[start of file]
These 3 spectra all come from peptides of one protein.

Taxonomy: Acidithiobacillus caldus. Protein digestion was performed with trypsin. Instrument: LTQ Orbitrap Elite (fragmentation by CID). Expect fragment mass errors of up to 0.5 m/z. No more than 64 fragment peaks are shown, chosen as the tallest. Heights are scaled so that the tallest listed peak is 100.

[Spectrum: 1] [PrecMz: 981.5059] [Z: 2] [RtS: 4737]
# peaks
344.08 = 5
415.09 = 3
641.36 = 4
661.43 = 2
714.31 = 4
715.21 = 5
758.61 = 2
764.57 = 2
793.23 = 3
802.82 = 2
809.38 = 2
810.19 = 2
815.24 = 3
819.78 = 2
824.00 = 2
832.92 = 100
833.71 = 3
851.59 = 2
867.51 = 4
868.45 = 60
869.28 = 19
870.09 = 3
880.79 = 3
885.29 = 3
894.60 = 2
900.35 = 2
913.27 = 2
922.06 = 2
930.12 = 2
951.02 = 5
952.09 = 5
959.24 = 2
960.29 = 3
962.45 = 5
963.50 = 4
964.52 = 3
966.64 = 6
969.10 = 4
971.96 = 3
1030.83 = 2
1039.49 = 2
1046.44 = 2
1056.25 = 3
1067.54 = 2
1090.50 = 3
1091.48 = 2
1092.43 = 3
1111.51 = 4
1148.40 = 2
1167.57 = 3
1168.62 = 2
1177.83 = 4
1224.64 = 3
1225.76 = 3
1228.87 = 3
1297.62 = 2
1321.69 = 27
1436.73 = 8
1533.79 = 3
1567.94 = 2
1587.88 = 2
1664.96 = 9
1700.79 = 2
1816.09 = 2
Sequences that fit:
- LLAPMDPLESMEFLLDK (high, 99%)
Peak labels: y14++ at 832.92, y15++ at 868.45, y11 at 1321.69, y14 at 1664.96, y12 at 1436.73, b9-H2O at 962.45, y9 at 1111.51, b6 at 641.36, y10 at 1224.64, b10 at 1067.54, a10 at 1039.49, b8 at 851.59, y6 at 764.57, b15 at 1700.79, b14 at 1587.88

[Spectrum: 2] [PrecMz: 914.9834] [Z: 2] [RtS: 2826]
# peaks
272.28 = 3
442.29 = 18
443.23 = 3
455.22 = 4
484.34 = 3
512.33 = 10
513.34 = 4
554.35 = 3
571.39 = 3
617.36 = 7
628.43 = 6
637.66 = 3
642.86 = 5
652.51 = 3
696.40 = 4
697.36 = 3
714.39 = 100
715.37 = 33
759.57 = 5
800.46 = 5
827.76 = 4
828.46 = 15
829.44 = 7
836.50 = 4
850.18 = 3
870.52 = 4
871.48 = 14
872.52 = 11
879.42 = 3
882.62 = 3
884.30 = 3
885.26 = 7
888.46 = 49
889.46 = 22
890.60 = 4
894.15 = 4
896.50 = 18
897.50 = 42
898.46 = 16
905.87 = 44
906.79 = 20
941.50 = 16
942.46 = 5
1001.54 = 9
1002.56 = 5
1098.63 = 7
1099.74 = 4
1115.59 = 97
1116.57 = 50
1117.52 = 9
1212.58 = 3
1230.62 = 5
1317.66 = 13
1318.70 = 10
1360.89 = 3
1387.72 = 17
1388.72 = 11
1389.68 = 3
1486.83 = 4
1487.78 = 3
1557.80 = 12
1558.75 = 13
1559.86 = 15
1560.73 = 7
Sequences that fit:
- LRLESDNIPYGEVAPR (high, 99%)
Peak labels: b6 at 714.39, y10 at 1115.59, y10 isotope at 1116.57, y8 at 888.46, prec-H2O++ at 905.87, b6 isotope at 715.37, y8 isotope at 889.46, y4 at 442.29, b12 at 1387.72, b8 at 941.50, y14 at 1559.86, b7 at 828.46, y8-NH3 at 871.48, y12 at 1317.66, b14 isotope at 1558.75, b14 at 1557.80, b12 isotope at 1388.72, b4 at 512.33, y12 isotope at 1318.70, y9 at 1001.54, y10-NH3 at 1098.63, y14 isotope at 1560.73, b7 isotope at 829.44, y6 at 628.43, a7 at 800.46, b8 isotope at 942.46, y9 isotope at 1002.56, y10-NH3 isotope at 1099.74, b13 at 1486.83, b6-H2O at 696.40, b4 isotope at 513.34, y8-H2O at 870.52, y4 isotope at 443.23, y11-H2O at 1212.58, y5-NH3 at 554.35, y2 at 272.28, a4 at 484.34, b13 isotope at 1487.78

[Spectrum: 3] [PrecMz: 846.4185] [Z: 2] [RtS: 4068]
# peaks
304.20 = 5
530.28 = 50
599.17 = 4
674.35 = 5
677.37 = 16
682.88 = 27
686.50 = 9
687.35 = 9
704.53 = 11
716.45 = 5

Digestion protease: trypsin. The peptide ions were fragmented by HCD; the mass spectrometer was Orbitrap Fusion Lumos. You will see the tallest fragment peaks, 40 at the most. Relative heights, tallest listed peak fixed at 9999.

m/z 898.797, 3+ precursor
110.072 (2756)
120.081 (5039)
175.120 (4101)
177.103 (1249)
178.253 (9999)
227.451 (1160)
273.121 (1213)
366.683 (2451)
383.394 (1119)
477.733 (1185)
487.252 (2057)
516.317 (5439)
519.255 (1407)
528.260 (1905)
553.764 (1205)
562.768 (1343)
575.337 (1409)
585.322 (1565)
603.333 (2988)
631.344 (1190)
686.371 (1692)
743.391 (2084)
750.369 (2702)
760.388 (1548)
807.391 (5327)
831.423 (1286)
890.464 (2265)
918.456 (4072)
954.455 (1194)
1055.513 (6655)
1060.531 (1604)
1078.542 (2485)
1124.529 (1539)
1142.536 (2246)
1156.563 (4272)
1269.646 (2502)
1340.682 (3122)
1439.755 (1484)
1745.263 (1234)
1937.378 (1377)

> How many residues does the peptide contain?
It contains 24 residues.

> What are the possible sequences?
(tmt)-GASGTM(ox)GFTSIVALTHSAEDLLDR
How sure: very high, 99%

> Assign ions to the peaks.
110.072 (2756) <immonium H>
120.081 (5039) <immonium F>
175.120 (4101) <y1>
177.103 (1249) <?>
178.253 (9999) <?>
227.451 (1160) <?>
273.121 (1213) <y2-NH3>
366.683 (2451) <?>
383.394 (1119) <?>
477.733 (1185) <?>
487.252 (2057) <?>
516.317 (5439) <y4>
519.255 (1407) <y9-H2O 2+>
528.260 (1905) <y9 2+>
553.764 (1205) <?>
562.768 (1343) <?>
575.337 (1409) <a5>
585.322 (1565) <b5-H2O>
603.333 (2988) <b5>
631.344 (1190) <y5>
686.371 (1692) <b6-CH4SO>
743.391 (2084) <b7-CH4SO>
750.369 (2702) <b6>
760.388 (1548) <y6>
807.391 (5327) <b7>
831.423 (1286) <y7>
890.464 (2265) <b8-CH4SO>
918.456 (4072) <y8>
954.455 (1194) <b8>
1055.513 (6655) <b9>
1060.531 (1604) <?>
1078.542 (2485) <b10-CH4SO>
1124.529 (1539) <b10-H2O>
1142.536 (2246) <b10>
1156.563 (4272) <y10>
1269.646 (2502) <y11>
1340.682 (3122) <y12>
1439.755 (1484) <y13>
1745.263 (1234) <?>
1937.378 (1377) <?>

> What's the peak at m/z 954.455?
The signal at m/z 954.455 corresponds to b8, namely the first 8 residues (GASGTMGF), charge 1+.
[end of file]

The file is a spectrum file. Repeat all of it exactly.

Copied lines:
These 3 spectra all come from peptides of one protein.

Taxonomy: Acidithiobacillus caldus. Protein digestion was performed with trypsin. Instrument: LTQ Orbitrap Elite (fragmentation by CID). Expect fragment mass errors of up to 0.5 m/z. No more than 64 fragment peaks are shown, chosen as the tallest. Heights are scaled so that the tallest listed peak is 100.

[Spectrum: 1] [PrecMz: 981.5059] [Z: 2] [RtS: 4737]
# peaks
344.08 = 5
415.09 = 3
641.36 = 4
661.43 = 2
714.31 = 4
715.21 = 5
758.61 = 2
764.57 = 2
793.23 = 3
802.82 = 2
809.38 = 2
810.19 = 2
815.24 = 3
819.78 = 2
824.00 = 2
832.92 = 100
833.71 = 3
851.59 = 2
867.51 = 4
868.45 = 60
869.28 = 19
870.09 = 3
880.79 = 3
885.29 = 3
894.60 = 2
900.35 = 2
913.27 = 2
922.06 = 2
930.12 = 2
951.02 = 5
952.09 = 5
959.24 = 2
960.29 = 3
962.45 = 5
963.50 = 4
964.52 = 3
966.64 = 6
969.10 = 4
971.96 = 3
1030.83 = 2
1039.49 = 2
1046.44 = 2
1056.25 = 3
1067.54 = 2
1090.50 = 3
1091.48 = 2
1092.43 = 3
1111.51 = 4
1148.40 = 2
1167.57 = 3
1168.62 = 2
1177.83 = 4
1224.64 = 3
1225.76 = 3
1228.87 = 3
1297.62 = 2
1321.69 = 27
1436.73 = 8
1533.79 = 3
1567.94 = 2
1587.88 = 2
1664.96 = 9
1700.79 = 2
1816.09 = 2
Sequences that fit:
- LLAPMDPLESMEFLLDK (high, 99%)
Peak labels: y14++ at 832.92, y15++ at 868.45, y11 at 1321.69, y14 at 1664.96, y12 at 1436.73, b9-H2O at 962.45, y9 at 1111.51, b6 at 641.36, y10 at 1224.64, b10 at 1067.54, a10 at 1039.49, b8 at 851.59, y6 at 764.57, b15 at 1700.79, b14 at 1587.88

[Spectrum: 2] [PrecMz: 914.9834] [Z: 2] [RtS: 2826]
# peaks
272.28 = 3
442.29 = 18
443.23 = 3
455.22 = 4
484.34 = 3
512.33 = 10
513.34 = 4
554.35 = 3
571.39 = 3
617.36 = 7
628.43 = 6
637.66 = 3
642.86 = 5
652.51 = 3
696.40 = 4
697.36 = 3
714.39 = 100
715.37 = 33
759.57 = 5
800.46 = 5
827.76 = 4
828.46 = 15
829.44 = 7
836.50 = 4
850.18 = 3
870.52 = 4
871.48 = 14
872.52 = 11
879.42 = 3
882.62 = 3
884.30 = 3
885.26 = 7
888.46 = 49
889.46 = 22
890.60 = 4
894.15 = 4
896.50 = 18
897.50 = 42
898.46 = 16
905.87 = 44
906.79 = 20
941.50 = 16
942.46 = 5
1001.54 = 9
1002.56 = 5
1098.63 = 7
1099.74 = 4
1115.59 = 97
1116.57 = 50
1117.52 = 9
1212.58 = 3
1230.62 = 5
1317.66 = 13
1318.70 = 10
1360.89 = 3
1387.72 = 17
1388.72 = 11
1389.68 = 3
1486.83 = 4
1487.78 = 3
1557.80 = 12
1558.75 = 13
1559.86 = 15
1560.73 = 7
Sequences that fit:
- LRLESDNIPYGEVAPR (high, 99%)
Peak labels: b6 at 714.39, y10 at 1115.59, y10 isotope at 1116.57, y8 at 888.46, prec-H2O++ at 905.87, b6 isotope at 715.37, y8 isotope at 889.46, y4 at 442.29, b12 at 1387.72, b8 at 941.50, y14 at 1559.86, b7 at 828.46, y8-NH3 at 871.48, y12 at 1317.66, b14 isotope at 1558.75, b14 at 1557.80, b12 isotope at 1388.72, b4 at 512.33, y12 isotope at 1318.70, y9 at 1001.54, y10-NH3 at 1098.63, y14 isotope at 1560.73, b7 isotope at 829.44, y6 at 628.43, a7 at 800.46, b8 isotope at 942.46, y9 isotope at 1002.56, y10-NH3 isotope at 1099.74, b13 at 1486.83, b6-H2O at 696.40, b4 isotope at 513.34, y8-H2O at 870.52, y4 isotope at 443.23, y11-H2O at 1212.58, y5-NH3 at 554.35, y2 at 272.28, a4 at 484.34, b13 isotope at 1487.78

[Spectrum: 3] [PrecMz: 846.4185] [Z: 2] [RtS: 4068]
# peaks
304.20 = 5
530.28 = 50
599.17 = 4
674.35 = 5
677.37 = 16
682.88 = 27
686.50 = 9
687.35 = 9
704.53 = 11
716.45 = 5

Digestion protease: trypsin. The peptide ions were fragmented by HCD; the mass spectrometer was Orbitrap Fusion Lumos. You will see the tallest fragment peaks, 40 at the most. Relative heights, tallest listed peak fixed at 9999.

m/z 898.797, 3+ precursor
110.072 (2756)
120.081 (5039)
175.120 (4101)
177.103 (1249)
178.253 (9999)
227.451 (1160)
273.121 (1213)
366.683 (2451)
383.394 (1119)
477.733 (1185)
487.252 (2057)
516.317 (5439)
519.255 (1407)
528.260 (1905)
553.764 (1205)
562.768 (1343)
575.337 (1409)
585.322 (1565)
603.333 (2988)
631.344 (1190)
686.371 (1692)
743.391 (2084)
750.369 (2702)
760.388 (1548)
807.391 (5327)
831.423 (1286)
890.464 (2265)
918.456 (4072)
954.455 (1194)
1055.513 (6655)
1060.531 (1604)
1078.542 (2485)
1124.529 (1539)
1142.536 (2246)
1156.563 (4272)
1269.646 (2502)
1340.682 (3122)
1439.755 (1484)
1745.263 (1234)
1937.378 (1377)

> How many residues does the peptide contain?
It contains 24 residues.

> What are the possible sequences?
(tmt)-GASGTM(ox)GFTSIVALTHSAEDLLDR
How sure: very high, 99%

> Assign ions to the peaks.
110.072 (2756) <immonium H>
120.081 (5039) <immonium F>
175.120 (4101) <y1>
177.103 (1249) <?>
178.253 (9999) <?>
227.451 (1160) <?>
273.121 (1213) <y2-NH3>
366.683 (2451) <?>
383.394 (1119) <?>
477.733 (1185) <?>
487.252 (2057) <?>
516.317 (5439) <y4>
519.255 (1407) <y9-H2O 2+>
528.260 (1905) <y9 2+>
553.764 (1205) <?>
562.768 (1343) <?>
575.337 (1409) <a5>
585.322 (1565) <b5-H2O>
603.333 (2988) <b5>
631.344 (1190) <y5>
686.371 (1692) <b6-CH4SO>
743.391 (2084) <b7-CH4SO>
750.369 (2702) <b6>
760.388 (1548) <y6>
807.391 (5327) <b7>
831.423 (1286) <y7>
890.464 (2265) <b8-CH4SO>
918.456 (4072) <y8>
954.455 (1194) <b8>
1055.513 (6655) <b9>
1060.531 (1604) <?>
1078.542 (2485) <b10-CH4SO>
1124.529 (1539) <b10-H2O>
1142.536 (2246) <b10>
1156.563 (4272) <y10>
1269.646 (2502) <y11>
1340.682 (3122) <y12>
1439.755 (1484) <y13>
1745.263 (1234) <?>
1937.378 (1377) <?>

> What's the peak at m/z 954.455?
The signal at m/z 954.455 corresponds to b8, namely the first 8 residues (GASGTMGF), charge 1+.